Congress should quickly enact a proposal, which President Obama will include in his 2017 budget, to give all states three years of full federal funding when they expand Medicaid -- whether they've already expanded or will in the future.
When policymakers enacted health reform in 2010, they assumed that all states would expand Medicaid in 2014. The federal government would cover the full cost of expansion for three years, and the federal match would phase down to a permanent 90 percent rate starting in 2017. But the Supreme Court's 2012 decision making expansion a state option means that states that expanded after January 1, 2014 or that expand in the future get less than three years of full federal funding because the phase-down is still slated to begin in 2017. States that wait until next year to expand won't get the full 100 percent match to help them get their programs up and running.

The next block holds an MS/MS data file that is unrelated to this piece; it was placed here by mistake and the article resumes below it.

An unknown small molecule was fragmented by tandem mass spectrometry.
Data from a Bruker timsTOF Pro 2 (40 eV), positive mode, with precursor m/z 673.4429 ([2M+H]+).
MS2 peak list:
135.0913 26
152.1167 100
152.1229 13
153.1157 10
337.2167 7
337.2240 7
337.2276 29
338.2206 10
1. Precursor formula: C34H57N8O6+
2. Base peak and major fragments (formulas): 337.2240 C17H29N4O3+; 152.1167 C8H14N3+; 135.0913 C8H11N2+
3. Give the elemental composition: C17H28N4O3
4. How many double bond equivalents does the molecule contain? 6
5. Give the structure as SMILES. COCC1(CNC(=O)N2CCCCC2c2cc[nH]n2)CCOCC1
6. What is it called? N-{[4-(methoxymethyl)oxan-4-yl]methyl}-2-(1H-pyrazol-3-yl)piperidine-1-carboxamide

If enacted, the president's proposal should put to rest the opponents' claims that the federal government's expansion won't sustain an enhanced match. Rather than shrink the match, it would increase it for states that expanded after 2014 or expand in the future, treating these states the same as those that expanded from the outset.
So far, seven states have expanded since the start of 2014 and would benefit from the President's proposal: Michigan, New Hampshire, Pennsylvania, Indiana, Alaska, Montana, and Louisiana. Louisiana's expansion, announced this week, won't take effect until July, so it will get only six months of a full match without Obama's proposed change.
Meanwhile, expansion states are enjoying the benefits of expanded coverage for their poor adults as well as budget savings. Poor adults in those states have more access to health care services and fewer problems paying their medical bills, and hospitals in those states are admitting fewer uninsured patients. Expansion states also have saved money partly because they can use federal Medicaid funds to treat people with mental illness and substance use disorders.
Giving all expansion states the full federal match for three years is the right thing to do.
This post originally appeared on Off the Charts, the Center on Budget and Policy Priorities' blog.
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